Contact Us


All News Releases By Date


U.S. EPA orders 19 Arizona towns to monitor drinking water

Release Date: 10/2/2003
Contact Information: Laura Gentile, Press Office, 415/947-4227

     Public water systems failed to monitor for lead and copper

     SAN FRANCISCO - Recently the U.S. Environmental Protection Agency ordered 22 small public water systems in 19 towns across Arizona to monitor their drinking water for lead and copper, as required by the Safe Drinking Water Act.

      The water systems, which serve populations that range in size from 25 to 400 people, are listed at the end of this press release.

      The systems are required to monitor the drinking water in local homes once before Dec. 15 2003 and once before June 2004.  Failure to monitor could result in fines of up to $27,500 per day.

     "Drinking water systems must ensure the drinking water they provide to customers is safe at all times," said Alexis Strauss, director of EPA's Water Division.  "When public water systems fail to conduct required monitoring, we cannot determine if it's safe to drink.  Protecting public health is our top priority."

     Since 1992, the EPA has required public water systems to monitor drinking water regularly for lead and copper.  If contaminants are detected, systems are required to correct the problem through treatment or pipe replacement.    
     There are 650 public water systems serving small communities in Arizona that are required to monitor drinking water for lead and copper.  The systems serving 100 or more people are required to monitor at least ten homes.  Systems serving fewer than 100 people are required to monitor at least five homes.
      The EPA has determined that lead and copper can pose a health concern at certain exposure levels.  Relatively low levels of lead can cause high blood pressure and kidney problems in adults.  In children and infants, lead has been linked to delays in physical and mental development, including learning disabilities.  Copper can cause liver and kidney damage at elevated levels.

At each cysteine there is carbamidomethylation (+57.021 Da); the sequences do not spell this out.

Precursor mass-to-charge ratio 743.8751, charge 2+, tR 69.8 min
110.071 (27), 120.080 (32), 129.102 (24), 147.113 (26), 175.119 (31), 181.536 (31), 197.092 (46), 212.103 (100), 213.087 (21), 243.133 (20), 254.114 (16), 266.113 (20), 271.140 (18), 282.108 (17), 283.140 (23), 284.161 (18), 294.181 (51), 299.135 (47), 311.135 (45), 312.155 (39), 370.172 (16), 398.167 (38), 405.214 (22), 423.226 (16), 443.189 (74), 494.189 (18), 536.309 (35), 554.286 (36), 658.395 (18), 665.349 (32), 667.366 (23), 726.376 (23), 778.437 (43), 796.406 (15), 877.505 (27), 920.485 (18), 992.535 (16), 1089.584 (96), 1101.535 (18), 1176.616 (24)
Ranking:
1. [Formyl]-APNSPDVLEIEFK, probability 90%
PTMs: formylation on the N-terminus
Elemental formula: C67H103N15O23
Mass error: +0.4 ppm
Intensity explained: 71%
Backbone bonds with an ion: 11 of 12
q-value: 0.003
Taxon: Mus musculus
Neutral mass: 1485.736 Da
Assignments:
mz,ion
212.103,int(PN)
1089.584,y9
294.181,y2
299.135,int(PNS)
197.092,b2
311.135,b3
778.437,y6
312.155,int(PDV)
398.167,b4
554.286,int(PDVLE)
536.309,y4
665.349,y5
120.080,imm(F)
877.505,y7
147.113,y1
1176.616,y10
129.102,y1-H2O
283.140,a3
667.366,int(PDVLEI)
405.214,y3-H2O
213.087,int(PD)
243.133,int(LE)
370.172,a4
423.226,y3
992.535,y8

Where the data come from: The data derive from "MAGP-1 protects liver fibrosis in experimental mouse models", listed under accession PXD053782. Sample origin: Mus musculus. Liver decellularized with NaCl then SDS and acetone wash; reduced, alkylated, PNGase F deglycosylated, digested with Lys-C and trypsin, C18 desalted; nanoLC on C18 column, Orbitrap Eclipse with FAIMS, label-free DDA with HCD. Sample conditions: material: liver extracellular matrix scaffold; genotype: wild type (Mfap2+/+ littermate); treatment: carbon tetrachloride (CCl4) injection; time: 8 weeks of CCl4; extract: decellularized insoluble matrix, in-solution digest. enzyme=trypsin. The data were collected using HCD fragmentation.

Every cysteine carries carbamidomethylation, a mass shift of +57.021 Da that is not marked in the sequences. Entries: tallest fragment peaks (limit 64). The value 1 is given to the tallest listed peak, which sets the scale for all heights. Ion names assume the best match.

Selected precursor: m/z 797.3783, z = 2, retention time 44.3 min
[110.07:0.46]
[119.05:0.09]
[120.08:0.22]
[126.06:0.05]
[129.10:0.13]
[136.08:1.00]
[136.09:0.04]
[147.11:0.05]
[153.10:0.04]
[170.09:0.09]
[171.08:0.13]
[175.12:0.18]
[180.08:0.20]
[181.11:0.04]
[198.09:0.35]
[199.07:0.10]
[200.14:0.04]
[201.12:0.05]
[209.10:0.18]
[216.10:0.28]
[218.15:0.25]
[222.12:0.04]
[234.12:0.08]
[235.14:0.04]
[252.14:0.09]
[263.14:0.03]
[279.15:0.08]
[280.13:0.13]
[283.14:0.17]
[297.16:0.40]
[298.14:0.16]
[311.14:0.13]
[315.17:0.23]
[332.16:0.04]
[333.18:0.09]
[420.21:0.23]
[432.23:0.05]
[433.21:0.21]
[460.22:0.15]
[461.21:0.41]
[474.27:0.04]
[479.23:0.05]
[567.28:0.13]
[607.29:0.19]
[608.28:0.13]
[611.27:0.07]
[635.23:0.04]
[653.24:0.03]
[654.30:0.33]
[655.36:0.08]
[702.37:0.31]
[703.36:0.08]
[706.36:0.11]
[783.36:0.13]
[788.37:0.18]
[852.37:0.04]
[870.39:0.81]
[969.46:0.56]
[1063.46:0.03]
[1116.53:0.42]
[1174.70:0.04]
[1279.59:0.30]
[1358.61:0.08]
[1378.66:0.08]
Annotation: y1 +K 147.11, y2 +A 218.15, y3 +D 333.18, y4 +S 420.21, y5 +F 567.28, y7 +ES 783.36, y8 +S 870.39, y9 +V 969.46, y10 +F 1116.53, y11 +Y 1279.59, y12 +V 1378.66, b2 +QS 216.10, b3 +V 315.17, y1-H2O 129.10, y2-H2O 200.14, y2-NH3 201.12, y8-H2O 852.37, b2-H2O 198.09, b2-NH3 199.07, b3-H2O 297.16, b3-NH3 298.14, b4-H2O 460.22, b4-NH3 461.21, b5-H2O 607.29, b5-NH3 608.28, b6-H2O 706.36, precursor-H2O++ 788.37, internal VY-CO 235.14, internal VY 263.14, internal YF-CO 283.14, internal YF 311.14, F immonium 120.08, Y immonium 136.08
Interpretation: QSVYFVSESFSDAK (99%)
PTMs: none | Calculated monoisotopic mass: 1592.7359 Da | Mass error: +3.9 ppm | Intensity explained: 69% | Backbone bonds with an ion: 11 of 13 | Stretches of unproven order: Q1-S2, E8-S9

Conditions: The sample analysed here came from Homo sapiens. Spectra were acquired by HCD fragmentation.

The 22 water systems, their locations, and the populations served are as follows:

The Roosevelt Lake Resort water system serves 150 people in Roosevelt. The Bidegain Water system serves 49 people in Kearny. The Yavapai Country Club water system serves 25 people in Peeples Valley. The Safeway Center water system serves 100 people in Chino Valley.

The Leslie Canyon Water User water system serves 60 people in Douglas. The Meadows of Wickenburg water system serves 170 people in Wickenburg. The Lucky Trailer Park del Sol and the G&L Mobile Park water systems each serve 90 people in Yuma.

The La Posada RV Mobile Park water system serves 100 people in San Luis. The Sonoita Valley Water Company, Sonoita Water Utility, and Southern Water Company water systems serve 40, 35, and 125 people in Sonoita, respectively. The Strawberry Water Company water system serves 92 people in Strawberry. The Winchester Trails water system serves 270 people in Vernon.

The Wilderness water system serves 400 people in Show Low. The Hopeville Community Water Company water system in Buckeye serves 263 people. The New Saddleback Vista DWID water system serves 95 people in Maricopa. The City of Surprise water system serves 30 people in Surprise.  

The Joshua Hills Water Company water system serves 400 people in Dolan Springs. The Rillito Water Users Association water system serves 213 people in Rillito. The Beaver Dam III water system serves 25 people in Mesquite City. The Star Valley Motel MH and RV water system serves 90 people in Star Valley.